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Concerns about NEMA 6-50R in new home

Discussion in 'North America' started by ChrisH, Apr 11, 2016.

  1. ChrisH

    ChrisH Member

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    All,

    I apologize for creating a new thread on this topic as I have found some information on the charging FAQ section and the like, but I’m wondering if someone can tell me straightforward if having a NEMA 6-50R outlet is going to work for a Tesla.

    My wife and I are having a house built and we elected to have an electric car charger installed. I mistakenly assumed this was going to be a NEMA 14-50 outlet, but it turns out that it is a NEMA 6-50R outlet with a dedicated circuit for the 240 V 50amp NEMA 6-50 outlet.

    It appears Tesla no longer sells an adapter for this type of outlet and I’ve read a lot of confusing (to me) and worrisome makeshift approaches to getting this to work. I’d rather not endanger my family or risk insurance issues down the line with a makeshift option and I’m curious if anyone has a straightforward answer on if this outlet is essentially useless for a future Tesla owner or if there is a way to make it work safely and effectively.

    What are my options? Find an adapter that is legit? Have the 6-50R changed to a NEMA 14-50 (I hear this won’t be easy or cheap), others?

    Thanks in advance.
     
  2. 1101011

    1101011 Proud TSLA/SCTY shareholder since 2012.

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    The cost of the 14-50 is less than $30. I'd say just make the switch...
     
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  3. ChrisH

    ChrisH Member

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    Really? Even if the house is already wired and the 6-50 is installed? I would have thought that an electrician would have to come out an re-wire and install everything? Sounds like more than $30 to me, but maybe there is a much easier solution that I am unaware of?
     
  4. CmdrThor

    CmdrThor Member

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    A 6-50 is not going to have a neutral. If you plug anything expecting to also get 120v into that outlet bad things will happen. So it will definitely be more than $30 to swap outlets.
     
  5. FlatSix911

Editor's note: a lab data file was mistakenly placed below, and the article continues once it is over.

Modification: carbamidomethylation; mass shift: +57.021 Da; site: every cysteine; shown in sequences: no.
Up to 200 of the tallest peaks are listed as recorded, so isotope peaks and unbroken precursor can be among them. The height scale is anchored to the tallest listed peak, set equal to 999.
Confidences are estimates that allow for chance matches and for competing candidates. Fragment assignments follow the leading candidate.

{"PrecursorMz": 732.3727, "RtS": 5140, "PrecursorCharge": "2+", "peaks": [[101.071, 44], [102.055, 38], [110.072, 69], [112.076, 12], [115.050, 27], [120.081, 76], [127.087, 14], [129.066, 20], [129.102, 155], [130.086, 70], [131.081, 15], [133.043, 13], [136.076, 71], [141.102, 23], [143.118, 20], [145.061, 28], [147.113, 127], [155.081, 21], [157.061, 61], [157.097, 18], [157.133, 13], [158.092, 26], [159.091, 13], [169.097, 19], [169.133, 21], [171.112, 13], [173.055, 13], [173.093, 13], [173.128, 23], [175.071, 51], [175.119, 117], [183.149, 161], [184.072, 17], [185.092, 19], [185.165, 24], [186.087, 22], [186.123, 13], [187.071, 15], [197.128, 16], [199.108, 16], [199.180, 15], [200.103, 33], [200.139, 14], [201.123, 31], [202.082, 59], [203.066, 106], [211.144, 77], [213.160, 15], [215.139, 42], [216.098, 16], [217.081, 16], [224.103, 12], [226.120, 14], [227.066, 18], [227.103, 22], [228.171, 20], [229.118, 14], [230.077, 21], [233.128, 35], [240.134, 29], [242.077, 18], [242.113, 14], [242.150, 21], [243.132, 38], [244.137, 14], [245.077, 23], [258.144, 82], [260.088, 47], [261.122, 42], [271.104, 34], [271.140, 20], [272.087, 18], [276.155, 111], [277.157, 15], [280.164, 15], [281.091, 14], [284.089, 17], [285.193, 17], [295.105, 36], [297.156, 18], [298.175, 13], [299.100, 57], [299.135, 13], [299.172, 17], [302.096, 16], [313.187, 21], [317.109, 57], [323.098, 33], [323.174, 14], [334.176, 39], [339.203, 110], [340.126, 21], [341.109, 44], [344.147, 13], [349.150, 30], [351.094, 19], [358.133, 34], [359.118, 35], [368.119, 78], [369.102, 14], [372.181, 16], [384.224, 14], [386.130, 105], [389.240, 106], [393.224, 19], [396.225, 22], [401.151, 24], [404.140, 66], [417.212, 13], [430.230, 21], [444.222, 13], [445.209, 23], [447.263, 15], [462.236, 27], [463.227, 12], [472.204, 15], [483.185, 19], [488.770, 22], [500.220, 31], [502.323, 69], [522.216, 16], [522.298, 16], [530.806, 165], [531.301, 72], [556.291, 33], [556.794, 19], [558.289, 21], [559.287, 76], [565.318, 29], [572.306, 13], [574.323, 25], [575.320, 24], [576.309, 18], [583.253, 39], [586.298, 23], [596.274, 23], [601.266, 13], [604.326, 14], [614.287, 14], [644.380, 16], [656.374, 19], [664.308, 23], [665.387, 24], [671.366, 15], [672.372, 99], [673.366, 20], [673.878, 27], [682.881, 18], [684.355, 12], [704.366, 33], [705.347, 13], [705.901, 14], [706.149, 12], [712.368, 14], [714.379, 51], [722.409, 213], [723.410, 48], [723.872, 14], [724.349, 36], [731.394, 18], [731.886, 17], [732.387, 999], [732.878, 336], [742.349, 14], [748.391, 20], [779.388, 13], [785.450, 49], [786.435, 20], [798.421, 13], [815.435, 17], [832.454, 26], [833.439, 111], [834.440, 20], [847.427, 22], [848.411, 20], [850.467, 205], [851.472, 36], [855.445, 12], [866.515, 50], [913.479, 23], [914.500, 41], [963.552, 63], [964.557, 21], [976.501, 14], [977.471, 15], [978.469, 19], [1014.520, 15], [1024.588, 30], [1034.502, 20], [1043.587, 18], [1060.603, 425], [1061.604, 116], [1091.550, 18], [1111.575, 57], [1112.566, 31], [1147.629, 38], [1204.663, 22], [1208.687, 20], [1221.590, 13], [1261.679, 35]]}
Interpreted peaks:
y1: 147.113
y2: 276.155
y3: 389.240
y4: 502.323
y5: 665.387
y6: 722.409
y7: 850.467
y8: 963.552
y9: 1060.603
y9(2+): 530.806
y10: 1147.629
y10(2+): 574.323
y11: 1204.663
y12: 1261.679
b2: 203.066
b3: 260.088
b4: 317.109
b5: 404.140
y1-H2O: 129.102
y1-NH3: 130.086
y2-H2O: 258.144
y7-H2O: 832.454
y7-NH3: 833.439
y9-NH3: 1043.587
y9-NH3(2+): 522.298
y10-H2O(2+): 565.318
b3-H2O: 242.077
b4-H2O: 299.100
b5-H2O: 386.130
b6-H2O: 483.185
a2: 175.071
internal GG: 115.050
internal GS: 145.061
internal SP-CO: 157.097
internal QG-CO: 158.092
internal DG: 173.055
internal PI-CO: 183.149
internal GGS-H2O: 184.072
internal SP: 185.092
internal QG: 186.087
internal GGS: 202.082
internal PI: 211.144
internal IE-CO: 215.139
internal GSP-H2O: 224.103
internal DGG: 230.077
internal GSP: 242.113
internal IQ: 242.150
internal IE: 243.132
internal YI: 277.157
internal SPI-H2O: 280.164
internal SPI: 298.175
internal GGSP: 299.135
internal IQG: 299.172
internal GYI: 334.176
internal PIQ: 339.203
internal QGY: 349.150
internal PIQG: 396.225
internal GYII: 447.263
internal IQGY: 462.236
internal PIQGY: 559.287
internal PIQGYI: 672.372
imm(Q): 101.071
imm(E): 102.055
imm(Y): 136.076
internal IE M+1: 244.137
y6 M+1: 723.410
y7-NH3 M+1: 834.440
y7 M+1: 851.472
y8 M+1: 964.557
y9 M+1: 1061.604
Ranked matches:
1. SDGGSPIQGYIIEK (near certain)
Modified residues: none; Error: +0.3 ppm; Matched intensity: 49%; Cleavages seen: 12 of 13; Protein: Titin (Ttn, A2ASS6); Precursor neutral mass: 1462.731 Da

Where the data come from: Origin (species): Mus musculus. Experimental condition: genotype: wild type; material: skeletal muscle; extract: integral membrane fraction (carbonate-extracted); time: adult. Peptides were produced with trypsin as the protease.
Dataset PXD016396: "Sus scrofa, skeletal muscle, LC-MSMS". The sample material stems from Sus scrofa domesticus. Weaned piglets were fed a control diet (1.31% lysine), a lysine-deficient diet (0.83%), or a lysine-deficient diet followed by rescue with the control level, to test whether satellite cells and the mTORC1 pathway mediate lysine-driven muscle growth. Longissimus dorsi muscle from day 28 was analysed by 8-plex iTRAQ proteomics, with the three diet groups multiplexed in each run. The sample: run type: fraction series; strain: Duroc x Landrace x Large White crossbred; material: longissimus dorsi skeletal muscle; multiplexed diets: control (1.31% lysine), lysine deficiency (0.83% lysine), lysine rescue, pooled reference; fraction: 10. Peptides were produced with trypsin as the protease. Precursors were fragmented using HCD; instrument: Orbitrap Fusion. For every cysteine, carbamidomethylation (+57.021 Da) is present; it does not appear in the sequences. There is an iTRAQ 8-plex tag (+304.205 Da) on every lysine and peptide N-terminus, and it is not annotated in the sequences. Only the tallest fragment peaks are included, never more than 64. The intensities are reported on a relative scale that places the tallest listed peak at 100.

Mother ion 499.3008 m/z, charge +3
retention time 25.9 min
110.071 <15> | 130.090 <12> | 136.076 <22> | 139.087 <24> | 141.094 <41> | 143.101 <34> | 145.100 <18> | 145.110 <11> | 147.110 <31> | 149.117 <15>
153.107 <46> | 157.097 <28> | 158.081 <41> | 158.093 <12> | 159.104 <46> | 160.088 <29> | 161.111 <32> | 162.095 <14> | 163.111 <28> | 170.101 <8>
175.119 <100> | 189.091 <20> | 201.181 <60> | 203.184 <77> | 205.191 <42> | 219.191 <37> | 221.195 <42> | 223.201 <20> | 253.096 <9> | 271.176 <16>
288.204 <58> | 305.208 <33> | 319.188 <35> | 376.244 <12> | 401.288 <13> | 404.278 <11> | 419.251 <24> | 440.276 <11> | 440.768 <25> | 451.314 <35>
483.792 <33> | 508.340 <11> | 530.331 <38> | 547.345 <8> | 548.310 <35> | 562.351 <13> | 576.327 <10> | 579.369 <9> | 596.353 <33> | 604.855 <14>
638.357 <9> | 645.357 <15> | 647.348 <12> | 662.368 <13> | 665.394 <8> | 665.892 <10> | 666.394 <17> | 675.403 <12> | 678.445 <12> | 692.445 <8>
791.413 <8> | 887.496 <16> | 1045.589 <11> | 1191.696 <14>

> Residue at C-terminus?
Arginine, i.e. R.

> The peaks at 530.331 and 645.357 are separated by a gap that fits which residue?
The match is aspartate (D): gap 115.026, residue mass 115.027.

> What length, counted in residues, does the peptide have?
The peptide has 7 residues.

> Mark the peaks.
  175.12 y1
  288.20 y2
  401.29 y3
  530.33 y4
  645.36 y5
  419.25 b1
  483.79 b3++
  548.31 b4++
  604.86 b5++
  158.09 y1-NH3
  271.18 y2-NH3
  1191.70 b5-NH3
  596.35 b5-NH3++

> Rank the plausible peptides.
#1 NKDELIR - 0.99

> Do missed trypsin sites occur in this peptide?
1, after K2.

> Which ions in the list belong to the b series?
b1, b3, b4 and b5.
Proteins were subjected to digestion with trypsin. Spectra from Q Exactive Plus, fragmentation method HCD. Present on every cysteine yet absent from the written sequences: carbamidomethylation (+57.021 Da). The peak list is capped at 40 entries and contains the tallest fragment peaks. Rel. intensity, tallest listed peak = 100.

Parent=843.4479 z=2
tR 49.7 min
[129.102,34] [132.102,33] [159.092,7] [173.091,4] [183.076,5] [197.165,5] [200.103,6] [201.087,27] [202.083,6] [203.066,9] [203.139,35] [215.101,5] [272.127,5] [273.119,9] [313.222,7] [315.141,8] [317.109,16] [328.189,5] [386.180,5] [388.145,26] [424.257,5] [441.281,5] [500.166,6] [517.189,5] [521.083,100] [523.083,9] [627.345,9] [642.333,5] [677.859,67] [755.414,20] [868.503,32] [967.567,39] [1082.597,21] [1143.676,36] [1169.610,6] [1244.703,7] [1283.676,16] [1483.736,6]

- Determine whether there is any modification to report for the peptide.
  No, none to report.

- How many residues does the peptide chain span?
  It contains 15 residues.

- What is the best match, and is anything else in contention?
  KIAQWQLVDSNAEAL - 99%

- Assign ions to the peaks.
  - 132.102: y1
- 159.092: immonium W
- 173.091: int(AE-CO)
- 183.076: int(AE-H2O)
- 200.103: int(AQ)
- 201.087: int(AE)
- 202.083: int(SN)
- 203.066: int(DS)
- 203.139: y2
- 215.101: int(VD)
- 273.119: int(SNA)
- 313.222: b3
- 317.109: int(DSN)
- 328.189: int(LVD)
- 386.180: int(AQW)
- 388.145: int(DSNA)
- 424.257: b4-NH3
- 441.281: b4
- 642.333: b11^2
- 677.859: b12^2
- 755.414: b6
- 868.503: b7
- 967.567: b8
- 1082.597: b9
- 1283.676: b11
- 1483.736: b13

FlatSix911 918 Hybrid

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    Flasher can weigh in on this, but I don't think you will have an issue changing outlets.
     
  6. kort677

    kort677 Active Member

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    ^^^ this is the best answer^^
     
  7. SabrToothSqrl

    SabrToothSqrl Active Member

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    I guess the question is... Did they use 6-3 wire or 6-2?

    I will always use the 3 wire... then you future proof the outlet... even ran 10-3 to my water heater that didn't need a neutral... you just cap it off in the box...

    if you have 3 wires + ground wire up the 14/50.

    even if you don't, I don't believe the tesla UMC checks for a neutral wire - but that's at YOUR own risk.
     
  8. Skotty

    Skotty 2014 Model S P85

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    #8 Skotty, Apr 11, 2016
    Last edited: Apr 11, 2016
    Maybe you can find an old Tesla 6-50 adapter. But I'll just assume not for the rest of this post.

    It's actually quite nice not having to use the UMC in your home garage. Since you have to do something, I would consider a change that puts a cord on the wall. I'm not sure what the wiring requirements are for a Tesla HPWC are, but maybe that's an option. Or look to see what other EVSE's are available. I have a GE Wattstation that actually plugs into a 6-50 outlet (back when I bought it, they had 2 versions; one that is hard wired, the other that plugs into a 6-50). It's what I use to charge my Model S. However, it's limited to 30 amps (thought it was 32, but on inspecting technical specs, I think it's only 30; not that 2 amps makes much difference).

    What I use:

    General Electric EVWSWBC WattStation Wall Mount, Black, NEMA 6-50P Plug - - Amazon.com

    Of course, with a Tesla adapter attached, you can't holster the handle in the center, but it drapes over the top nicely, so that didn't matter to me. I leave the J1772 adapter plugged in all the time to the EVSE, and ordered a 2nd J1772 adapter that I keep in my car with the UMC.
     
  9. HankLloydRight

    HankLloydRight Fluxing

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  10. ChrisH

    ChrisH Member